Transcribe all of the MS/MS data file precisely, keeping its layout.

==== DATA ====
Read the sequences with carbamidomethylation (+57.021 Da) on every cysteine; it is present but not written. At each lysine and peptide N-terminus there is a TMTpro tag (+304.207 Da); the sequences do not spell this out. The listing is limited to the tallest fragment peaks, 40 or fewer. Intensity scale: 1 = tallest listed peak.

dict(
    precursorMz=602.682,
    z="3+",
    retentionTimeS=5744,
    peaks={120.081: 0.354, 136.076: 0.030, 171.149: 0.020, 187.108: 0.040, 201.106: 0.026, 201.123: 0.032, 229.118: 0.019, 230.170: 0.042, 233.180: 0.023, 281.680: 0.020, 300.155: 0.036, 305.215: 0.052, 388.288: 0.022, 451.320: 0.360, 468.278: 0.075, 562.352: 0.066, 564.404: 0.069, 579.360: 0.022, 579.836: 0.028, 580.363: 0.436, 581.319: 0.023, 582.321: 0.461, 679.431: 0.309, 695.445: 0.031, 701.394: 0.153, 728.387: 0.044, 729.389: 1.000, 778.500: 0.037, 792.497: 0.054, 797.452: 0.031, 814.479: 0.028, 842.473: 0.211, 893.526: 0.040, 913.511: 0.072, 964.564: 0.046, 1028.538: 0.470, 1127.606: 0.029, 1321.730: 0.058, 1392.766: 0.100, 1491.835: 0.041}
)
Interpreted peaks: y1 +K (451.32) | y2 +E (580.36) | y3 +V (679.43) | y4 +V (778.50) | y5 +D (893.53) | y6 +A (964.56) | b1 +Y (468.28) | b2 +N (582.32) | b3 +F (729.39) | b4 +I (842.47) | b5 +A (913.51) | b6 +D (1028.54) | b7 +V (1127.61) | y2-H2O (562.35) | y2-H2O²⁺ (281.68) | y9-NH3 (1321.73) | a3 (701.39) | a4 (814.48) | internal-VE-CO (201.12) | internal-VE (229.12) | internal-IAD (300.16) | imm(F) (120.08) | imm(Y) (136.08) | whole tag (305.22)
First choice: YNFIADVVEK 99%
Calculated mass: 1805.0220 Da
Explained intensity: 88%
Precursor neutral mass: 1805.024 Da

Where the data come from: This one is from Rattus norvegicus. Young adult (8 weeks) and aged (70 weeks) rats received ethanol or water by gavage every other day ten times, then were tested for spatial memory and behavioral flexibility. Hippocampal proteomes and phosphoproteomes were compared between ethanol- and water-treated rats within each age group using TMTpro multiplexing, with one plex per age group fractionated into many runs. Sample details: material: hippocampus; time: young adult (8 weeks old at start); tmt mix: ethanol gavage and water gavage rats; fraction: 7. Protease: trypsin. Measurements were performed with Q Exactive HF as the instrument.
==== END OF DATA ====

Read the sequences with carbamidomethylation (+57.021 Da) on every cysteine; it is present but not written. At each lysine and peptide N-terminus there is a TMTpro tag (+304.207 Da); the sequences do not spell this out. The listing is limited to the tallest fragment peaks, 40 or fewer. Intensity scale: 1 = tallest listed peak.

dict(
    precursorMz=602.682,
    z="3+",
    retentionTimeS=5744,
    peaks={120.081: 0.354, 136.076: 0.030, 171.149: 0.020, 187.108: 0.040, 201.106: 0.026, 201.123: 0.032, 229.118: 0.019, 230.170: 0.042, 233.180: 0.023, 281.680: 0.020, 300.155: 0.036, 305.215: 0.052, 388.288: 0.022, 451.320: 0.360, 468.278: 0.075, 562.352: 0.066, 564.404: 0.069, 579.360: 0.022, 579.836: 0.028, 580.363: 0.436, 581.319: 0.023, 582.321: 0.461, 679.431: 0.309, 695.445: 0.031, 701.394: 0.153, 728.387: 0.044, 729.389: 1.000, 778.500: 0.037, 792.497: 0.054, 797.452: 0.031, 814.479: 0.028, 842.473: 0.211, 893.526: 0.040, 913.511: 0.072, 964.564: 0.046, 1028.538: 0.470, 1127.606: 0.029, 1321.730: 0.058, 1392.766: 0.100, 1491.835: 0.041}
)
Interpreted peaks: y1 +K (451.32) | y2 +E (580.36) | y3 +V (679.43) | y4 +V (778.50) | y5 +D (893.53) | y6 +A (964.56) | b1 +Y (468.28) | b2 +N (582.32) | b3 +F (729.39) | b4 +I (842.47) | b5 +A (913.51) | b6 +D (1028.54) | b7 +V (1127.61) | y2-H2O (562.35) | y2-H2O²⁺ (281.68) | y9-NH3 (1321.73) | a3 (701.39) | a4 (814.48) | internal-VE-CO (201.12) | internal-VE (229.12) | internal-IAD (300.16) | imm(F) (120.08) | imm(Y) (136.08) | whole tag (305.22)
First choice: YNFIADVVEK 99%
Calculated mass: 1805.0220 Da
Explained intensity: 88%
Precursor neutral mass: 1805.024 Da

Where the data come from: This one is from Rattus norvegicus. Young adult (8 weeks) and aged (70 weeks) rats received ethanol or water by gavage every other day ten times, then were tested for spatial memory and behavioral flexibility. Hippocampal proteomes and phosphoproteomes were compared between ethanol- and water-treated rats within each age group using TMTpro multiplexing, with one plex per age group fractionated into many runs. Sample details: material: hippocampus; time: young adult (8 weeks old at start); tmt mix: ethanol gavage and water gavage rats; fraction: 7. Protease: trypsin. Measurements were performed with Q Exactive HF as the instrument.